In a split second the receiver catches ball, comes down with two feet inbounds, converts the first down, and the defender crashes down on the back of his right leg….instantly snapping both his tibia & fibula.
And so it goes, another productive receiver is sent to Reserve/Injured. After presenting The Football Educator’s readers with a rather extensive 3rd and 10 scenario, we left you with this question;
Split between veteran or rookie receiver?
The question might lead you to debate the impact of losing a veteran wideout versus a rookie. But the hint was in the “split”, as in split contract. Also known as Up & Down amounts, split contracts are one of the little utilized and even more unknown aspects of NFL player contracts. The Collective Bargaining Agreement is non-discriminatory in its issuance of Minimum Salaries for players on and off the Active/Inactive roster. In fact most fans might assume that ALL players placed on the Injured Reserve would receive their full Paragraph 5 (base salary).
But the CBA allows for both an Up & Down amount (split contract) in minimum salary as it directly relates to roster status, but the catch is in the contract. It has to be negotiated into the agreement. The following are the minimum salaries for player ON the Active/Inactive roster of an NFL club, or the UP amount.
The next table displays the minimum Paragraph 5 or base salary for those players NOT ON the Active/Inactive roster and placed on some sort of Reserve category (usually IR).
Splits contracts are rarely, almost never asked for with veteran deals. The very mention to an agent or player outside of a rookie negotiation is considered almost insulting. Yet every NFL Club has as much right to ask Peyton Manning as they do Chandler Harnish for a split contract.
The philosophy behind Up & Down base salary makes perfect sense. A player is lost for the season in a similar scenario presented on 3rd & 10, the Club gains some room to resign his replacement. It seems only fair that players out due to injury and no longer productive should be paid, yet not the same amount as if they were on the field. But it doesn’t work that way and injury is indiscriminate as to whom it attacks, veteran or rookie.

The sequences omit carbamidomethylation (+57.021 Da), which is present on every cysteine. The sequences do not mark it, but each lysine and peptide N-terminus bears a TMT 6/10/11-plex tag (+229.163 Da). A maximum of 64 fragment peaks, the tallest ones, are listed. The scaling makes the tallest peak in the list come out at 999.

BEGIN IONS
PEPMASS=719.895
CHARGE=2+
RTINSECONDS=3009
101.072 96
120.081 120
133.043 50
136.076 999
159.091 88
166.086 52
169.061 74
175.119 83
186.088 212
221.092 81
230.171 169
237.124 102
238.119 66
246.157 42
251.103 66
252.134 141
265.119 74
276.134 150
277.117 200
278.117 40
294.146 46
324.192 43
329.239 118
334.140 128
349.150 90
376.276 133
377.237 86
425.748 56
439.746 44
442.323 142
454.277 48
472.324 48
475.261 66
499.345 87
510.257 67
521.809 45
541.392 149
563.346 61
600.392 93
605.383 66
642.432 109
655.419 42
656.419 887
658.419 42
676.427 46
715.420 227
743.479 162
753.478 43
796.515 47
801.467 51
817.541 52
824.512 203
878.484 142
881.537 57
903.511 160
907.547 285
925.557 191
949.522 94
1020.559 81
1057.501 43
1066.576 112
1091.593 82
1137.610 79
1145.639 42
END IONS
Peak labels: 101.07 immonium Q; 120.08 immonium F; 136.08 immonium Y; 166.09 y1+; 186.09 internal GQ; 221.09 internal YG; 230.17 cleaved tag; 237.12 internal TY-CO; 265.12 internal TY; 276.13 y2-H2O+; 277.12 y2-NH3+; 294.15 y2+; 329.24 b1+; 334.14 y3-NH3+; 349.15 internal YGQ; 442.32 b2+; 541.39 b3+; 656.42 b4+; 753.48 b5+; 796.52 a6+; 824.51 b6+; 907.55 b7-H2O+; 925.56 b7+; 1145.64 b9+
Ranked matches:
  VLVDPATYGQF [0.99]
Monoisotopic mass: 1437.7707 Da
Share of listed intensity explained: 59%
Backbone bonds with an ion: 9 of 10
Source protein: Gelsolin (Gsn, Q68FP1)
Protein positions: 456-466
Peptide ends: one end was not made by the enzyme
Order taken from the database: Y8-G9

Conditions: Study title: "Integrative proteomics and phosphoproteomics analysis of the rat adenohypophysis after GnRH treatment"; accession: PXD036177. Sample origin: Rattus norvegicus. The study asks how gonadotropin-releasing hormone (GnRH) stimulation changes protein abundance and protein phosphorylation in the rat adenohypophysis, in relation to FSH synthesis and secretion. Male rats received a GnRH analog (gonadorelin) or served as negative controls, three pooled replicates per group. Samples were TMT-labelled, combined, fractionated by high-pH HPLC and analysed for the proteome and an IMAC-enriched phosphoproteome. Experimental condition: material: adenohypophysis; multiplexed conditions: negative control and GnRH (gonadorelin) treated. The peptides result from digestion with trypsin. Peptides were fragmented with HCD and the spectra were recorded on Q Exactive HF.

Let’s look at our broken leg;
Veteran – Split Contract
The player is a 3rd year veteran, waived off his original deal as a 4th round rookie, and resigned with his second club for the minimum salary and a nominal bonus generated from competition with another Club also interested in the talent but inconsistent wideout. His minimum salary with Credited Seasons is $555,000. But no Down amount or split was negotiated into his contract. After all, this is a former 4th round pick with solid experience to his credit. His placement on the IR is disappointing but tempered by the fact he’ll earn the remainder of his Credited minimum salary. (throw in that the player could or couldn’t be a character problem and otherwise “pain in the butt, locker room lawyer”.
Rookie – Split Contract
Our 5th round rookie happened to be the slot receiver in our unfortunate scenario. All he did was “work his butt off” for team veteran laden at the wideout position. He’s scratched a clawed his way on to the 53 man roster, sat as an Inactive at the start of the season, and has since worked his way to number three on the depth chart. But his rookie contract came with split caveat. His minimum first year base of $455,000 drops to $288,000 (prorated over the remainder of the regular season games). Why? Because his NFL Club wouldn’t budge on the split.
For this example’s sake the difference is $167,000 of cash & cap. Let’s say the season had 6 weeks remaining. The Club would gain $62,625 as insurance money on the back of a rookie that just helped win a pivotal game in your run to the playoffs.
It just doesn’t matter
I’m going to unequivocally tell you that NFL front offices don’t calculate at the beginning of a season the amount of “split space” they might gain by negotiating the Down amount into a rookie contract. Splits have become a game within the game in signing rookies. Since the execution of the CBA extension, NFL Clubs have been unyielding in their demand for two year splits. Those that negotiate on behalf of the Clubs don’t want to be the ones that gave it away. It’s an ego issue with them. Agents negotiate off of the last year’s deal for the same selection. No split then, no split now.
This stance on split contracts won’t be popular with 32 NFL teams but it’s the right stance to take, especially if not applied equally across the roster. Rookies need to pay their dues, but do that through funky haircuts and carrying helmets. Insurance policies worth pennies on the cap and levied on the future of the League makes no sense.
Injuries don’t discriminate, split contracts shouldn’t either.